Tonometry is a Medical technology used to measure the Ocular pressure. Tonometer is the instrument used in Ophthalmology for measuring the tension or intraocular pressure. Intraocular pressure is the pressure exerted by the fluid present in the eye. The pressure is determined in terms of milli meters of mercury (mmHg)
Ocular pressure is the normal pressure exerted by the fluid present in the eye. In front of the lens, the Aqueous chamber contains a crystal clear watery fluid called Aqueous humor. Behind the lens, the Vitreous chamber contains a jelly like vitreous humor. The normal intraocular pressure exerted by the fluid mainly the aqueous humor is between 10 mmHg and 20 mmHg. Average value is 15.5 mmHg with a fluctuation of 2.75 mmHg. Intraocular pressure varies throughout the night and day. The diurnal variation for normal eyes is between 3 and 6 mmHg. During the night, intraocular pressure usually decreases due to the slower production of aqueous humour. Intraocular pressure also varies with a number of other factors such as heart rate, respiration, exercise, fluid intake, systemic medication and topical drugs. Alcohol consumption leads to decrease in intraocular pressure and caffeine may increase intraocular pressure.
Internal Anatomy of Eye
The mathematical relationship between the secretion and outflow of the aqueous homuor is expressed as
Intraocular pressure (IOP) = F / C + PV
where F is the rate of formation of aqueous humour, C is the rate of absorption of aqueous humour and PV is the Episcleral venous pressure. Generally the IOP lies between 10 and 21 mmHg with a decrease or increase of 3.3mmHg in 24 hour cycle.
Hyper pressure in the eye is referred to as Ocular Hypertension (OHT). This is caused by the reduction in the rate of absorption of aqueous humour, anatomical problems of eye, inflammation, drug effect etc. Elevation of IOP needs immediate medical attention. The method used to measure intraocular pressure is known as Tonometry.
Types of Tonometry
1. Applanation Tonometry
This is the method that infers the intraocular pressure from the force required to flatten a constant area of the cornea. A special disinfected prism mounted on the Tonometer head is placed against the cornea. A cobalt blue filter is used to view two green semi circles. The force applied to the Tonometer head is then adjusted using the dial until the inner edges of these green semicircles meet. Topical anesthetic drugs like oxybuprocaine, tetracaine, proparacaine are used on the surface of the eye before conducting Tonometry.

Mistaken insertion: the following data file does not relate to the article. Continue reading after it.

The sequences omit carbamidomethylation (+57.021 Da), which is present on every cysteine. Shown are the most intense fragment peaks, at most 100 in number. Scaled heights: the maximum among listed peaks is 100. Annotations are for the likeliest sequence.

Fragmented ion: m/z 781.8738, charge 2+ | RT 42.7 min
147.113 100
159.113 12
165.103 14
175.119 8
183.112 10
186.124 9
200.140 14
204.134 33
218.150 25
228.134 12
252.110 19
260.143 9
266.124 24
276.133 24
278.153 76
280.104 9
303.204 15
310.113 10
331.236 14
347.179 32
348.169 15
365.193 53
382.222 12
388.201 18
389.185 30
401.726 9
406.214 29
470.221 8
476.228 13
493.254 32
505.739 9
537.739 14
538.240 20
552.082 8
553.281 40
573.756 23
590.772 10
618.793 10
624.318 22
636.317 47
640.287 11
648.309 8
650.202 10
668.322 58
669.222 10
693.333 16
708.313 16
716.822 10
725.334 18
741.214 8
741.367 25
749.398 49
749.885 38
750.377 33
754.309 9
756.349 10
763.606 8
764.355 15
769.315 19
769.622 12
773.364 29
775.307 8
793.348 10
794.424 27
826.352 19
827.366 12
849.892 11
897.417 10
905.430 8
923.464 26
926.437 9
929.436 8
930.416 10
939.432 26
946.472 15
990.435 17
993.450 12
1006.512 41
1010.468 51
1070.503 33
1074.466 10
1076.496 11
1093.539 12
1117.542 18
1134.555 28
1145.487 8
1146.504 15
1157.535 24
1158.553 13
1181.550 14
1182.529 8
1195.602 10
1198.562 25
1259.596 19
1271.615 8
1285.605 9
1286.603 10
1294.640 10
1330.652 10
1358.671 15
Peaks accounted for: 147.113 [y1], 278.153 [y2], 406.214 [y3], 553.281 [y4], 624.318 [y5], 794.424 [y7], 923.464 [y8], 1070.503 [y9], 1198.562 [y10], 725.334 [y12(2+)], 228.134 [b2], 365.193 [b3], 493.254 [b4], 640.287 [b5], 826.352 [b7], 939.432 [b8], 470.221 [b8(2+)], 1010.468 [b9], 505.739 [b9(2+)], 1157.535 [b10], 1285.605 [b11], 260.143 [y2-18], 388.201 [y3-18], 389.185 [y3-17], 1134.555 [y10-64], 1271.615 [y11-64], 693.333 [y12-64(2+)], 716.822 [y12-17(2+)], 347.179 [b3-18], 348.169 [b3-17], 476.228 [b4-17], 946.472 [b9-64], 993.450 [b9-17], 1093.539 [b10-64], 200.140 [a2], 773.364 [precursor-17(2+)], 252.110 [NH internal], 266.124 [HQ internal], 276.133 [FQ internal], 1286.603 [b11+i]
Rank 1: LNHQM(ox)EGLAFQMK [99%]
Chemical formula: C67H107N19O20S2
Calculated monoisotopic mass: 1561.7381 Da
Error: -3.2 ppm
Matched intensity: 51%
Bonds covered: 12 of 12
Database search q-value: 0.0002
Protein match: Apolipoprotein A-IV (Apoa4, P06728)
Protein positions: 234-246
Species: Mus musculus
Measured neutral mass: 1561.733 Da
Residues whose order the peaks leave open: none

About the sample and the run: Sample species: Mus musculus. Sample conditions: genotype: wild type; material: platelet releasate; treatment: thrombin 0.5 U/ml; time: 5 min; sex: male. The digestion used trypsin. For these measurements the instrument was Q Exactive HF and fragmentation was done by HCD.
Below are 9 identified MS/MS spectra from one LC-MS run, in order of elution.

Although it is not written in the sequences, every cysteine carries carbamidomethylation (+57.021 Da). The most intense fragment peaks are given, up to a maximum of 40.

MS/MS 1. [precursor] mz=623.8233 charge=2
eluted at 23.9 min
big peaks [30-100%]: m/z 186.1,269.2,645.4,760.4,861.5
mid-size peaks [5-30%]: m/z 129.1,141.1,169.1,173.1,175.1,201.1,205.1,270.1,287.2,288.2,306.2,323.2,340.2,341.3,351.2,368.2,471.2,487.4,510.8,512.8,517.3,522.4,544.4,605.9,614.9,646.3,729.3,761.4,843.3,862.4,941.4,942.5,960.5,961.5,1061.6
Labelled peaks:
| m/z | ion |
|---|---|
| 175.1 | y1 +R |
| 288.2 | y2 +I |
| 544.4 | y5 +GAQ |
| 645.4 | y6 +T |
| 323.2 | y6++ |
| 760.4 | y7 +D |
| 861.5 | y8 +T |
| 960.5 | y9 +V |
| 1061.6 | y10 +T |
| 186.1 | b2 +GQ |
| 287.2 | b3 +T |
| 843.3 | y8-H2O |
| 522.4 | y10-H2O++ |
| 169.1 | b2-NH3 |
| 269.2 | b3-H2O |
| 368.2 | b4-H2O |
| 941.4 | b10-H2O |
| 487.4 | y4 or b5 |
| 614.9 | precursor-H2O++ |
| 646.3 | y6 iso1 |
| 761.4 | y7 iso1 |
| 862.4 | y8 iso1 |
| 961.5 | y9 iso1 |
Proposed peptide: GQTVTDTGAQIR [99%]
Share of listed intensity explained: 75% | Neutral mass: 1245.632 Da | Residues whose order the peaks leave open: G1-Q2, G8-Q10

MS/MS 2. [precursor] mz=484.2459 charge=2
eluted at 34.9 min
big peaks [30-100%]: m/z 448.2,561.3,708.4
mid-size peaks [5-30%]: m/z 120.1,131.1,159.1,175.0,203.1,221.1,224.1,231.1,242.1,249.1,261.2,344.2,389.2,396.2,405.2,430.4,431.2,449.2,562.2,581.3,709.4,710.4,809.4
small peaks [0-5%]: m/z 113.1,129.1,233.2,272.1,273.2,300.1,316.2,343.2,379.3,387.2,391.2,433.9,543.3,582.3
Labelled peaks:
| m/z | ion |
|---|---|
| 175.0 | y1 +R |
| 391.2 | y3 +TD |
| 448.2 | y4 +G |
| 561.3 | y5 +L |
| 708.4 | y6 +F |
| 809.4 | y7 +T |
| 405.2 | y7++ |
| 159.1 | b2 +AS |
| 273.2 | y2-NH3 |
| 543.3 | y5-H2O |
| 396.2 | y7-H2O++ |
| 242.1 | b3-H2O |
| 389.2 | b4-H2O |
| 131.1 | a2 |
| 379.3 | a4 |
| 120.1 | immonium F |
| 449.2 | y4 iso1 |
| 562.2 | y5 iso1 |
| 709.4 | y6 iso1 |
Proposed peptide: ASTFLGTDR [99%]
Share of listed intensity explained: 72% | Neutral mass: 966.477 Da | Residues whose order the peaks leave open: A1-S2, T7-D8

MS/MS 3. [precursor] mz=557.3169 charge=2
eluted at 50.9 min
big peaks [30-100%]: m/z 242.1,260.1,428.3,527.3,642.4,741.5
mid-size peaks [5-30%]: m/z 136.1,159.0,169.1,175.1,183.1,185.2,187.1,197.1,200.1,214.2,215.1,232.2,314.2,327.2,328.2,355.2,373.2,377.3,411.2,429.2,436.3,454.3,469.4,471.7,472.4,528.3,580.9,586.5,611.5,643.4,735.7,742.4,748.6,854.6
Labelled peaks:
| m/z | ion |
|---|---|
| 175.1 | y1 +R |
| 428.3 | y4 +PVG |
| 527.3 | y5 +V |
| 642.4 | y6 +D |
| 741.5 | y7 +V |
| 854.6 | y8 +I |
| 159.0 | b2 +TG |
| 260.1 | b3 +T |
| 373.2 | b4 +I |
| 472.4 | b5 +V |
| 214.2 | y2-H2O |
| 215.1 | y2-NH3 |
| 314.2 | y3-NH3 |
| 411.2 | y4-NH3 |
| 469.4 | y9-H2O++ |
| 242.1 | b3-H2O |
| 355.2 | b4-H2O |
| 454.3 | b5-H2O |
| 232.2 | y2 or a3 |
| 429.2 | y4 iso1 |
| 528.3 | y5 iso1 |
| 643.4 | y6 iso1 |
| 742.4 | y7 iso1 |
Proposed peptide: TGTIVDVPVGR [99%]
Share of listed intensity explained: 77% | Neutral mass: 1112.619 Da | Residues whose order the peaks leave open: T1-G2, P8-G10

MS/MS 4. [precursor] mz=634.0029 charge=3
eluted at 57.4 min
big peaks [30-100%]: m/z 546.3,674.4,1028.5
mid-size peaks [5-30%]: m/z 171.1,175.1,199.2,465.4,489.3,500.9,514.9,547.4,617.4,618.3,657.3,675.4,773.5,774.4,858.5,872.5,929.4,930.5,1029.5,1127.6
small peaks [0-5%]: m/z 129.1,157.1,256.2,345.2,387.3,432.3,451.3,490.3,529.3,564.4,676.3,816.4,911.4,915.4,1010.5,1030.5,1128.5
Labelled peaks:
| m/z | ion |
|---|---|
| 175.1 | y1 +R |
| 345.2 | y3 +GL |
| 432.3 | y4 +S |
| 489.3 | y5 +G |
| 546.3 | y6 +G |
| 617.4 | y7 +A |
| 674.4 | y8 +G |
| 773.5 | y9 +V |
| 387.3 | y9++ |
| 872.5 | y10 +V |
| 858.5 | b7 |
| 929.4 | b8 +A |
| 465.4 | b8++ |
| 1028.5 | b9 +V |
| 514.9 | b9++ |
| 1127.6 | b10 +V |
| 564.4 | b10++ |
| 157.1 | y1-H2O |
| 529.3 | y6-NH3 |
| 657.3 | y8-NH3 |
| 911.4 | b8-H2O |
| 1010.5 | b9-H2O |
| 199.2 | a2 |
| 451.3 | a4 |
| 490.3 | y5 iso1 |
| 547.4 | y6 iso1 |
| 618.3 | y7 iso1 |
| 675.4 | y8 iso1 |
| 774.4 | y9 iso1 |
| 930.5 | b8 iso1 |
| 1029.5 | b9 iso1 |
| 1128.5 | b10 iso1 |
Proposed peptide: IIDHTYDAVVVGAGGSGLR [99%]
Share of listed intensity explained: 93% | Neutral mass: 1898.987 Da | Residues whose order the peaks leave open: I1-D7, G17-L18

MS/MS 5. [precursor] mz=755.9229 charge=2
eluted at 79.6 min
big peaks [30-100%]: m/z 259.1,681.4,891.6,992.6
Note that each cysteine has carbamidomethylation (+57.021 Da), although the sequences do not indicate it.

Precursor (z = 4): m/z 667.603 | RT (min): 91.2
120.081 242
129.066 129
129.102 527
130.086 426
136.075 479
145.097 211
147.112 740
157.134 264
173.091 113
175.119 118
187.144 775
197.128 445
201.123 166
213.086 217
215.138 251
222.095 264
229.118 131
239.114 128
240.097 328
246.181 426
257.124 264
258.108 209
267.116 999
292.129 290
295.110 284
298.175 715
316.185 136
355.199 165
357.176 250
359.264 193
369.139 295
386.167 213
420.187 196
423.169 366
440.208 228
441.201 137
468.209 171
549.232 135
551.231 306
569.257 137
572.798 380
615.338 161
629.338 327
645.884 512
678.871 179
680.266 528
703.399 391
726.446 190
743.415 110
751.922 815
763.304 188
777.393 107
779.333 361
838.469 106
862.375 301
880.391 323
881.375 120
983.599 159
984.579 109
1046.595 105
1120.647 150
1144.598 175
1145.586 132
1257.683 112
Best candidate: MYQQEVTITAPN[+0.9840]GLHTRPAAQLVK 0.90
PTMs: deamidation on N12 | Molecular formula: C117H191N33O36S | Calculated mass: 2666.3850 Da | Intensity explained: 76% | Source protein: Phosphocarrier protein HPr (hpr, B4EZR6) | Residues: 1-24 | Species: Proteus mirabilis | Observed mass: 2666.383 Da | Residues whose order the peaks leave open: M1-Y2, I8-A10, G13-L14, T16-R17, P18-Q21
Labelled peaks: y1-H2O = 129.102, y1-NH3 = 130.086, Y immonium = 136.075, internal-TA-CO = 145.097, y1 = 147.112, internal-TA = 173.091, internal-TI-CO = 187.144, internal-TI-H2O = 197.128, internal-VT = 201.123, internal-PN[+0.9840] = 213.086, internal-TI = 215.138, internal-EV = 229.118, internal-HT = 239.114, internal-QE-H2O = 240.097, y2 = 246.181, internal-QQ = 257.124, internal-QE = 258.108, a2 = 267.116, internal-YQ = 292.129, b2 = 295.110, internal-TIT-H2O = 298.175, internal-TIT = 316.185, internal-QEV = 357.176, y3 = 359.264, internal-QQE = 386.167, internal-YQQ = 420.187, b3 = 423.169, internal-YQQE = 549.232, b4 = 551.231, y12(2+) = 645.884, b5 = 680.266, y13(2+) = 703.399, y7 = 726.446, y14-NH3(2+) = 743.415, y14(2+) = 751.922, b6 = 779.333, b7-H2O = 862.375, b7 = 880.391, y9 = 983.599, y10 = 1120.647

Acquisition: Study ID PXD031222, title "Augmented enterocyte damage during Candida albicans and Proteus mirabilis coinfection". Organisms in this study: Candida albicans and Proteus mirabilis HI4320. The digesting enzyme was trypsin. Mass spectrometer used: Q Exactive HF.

2. Goldmann Tonometry
Goldmann Tonometry is the most widely accepted method of determining intraocular pressure. It is done by flattening an area of 3.06mm and the intraocular pressure can be determined from the force applied.
3. Pascal Tonometry
The PASCAL Tonometer is currently the only commercial DCT Tonometer available. It uses a miniature pressure sensor embedded within a Tonometer tip contour-matched to the shape of the cornea. The Tonometer tip rests on the cornea with a constant appositional force of one gram. When the sensor is subjected to a change in pressure, the electrical resistance is altered and the PASCAL’s computer calculates a change in pressure in concordance with the change in resistance.
4. Tono pen
The Tono-Pen is a portable Tonometer. Topical anesthetic eye drops are used to numb the numb the eye and the device is placed against the cornea. An outer ring flattens the cornea adjacent to the area of measurement allowing a free floating transducer to detect the transmitted pressure.
Use of Tonometry
Tonometry is done as part of a regular eye examination to check for increased intraocular pressure (IOP), which increases your risk of glaucoma. Tonometry can be used to see if medicine is keeping your IOP below a certain target pressure set by your doctor.
See in Word format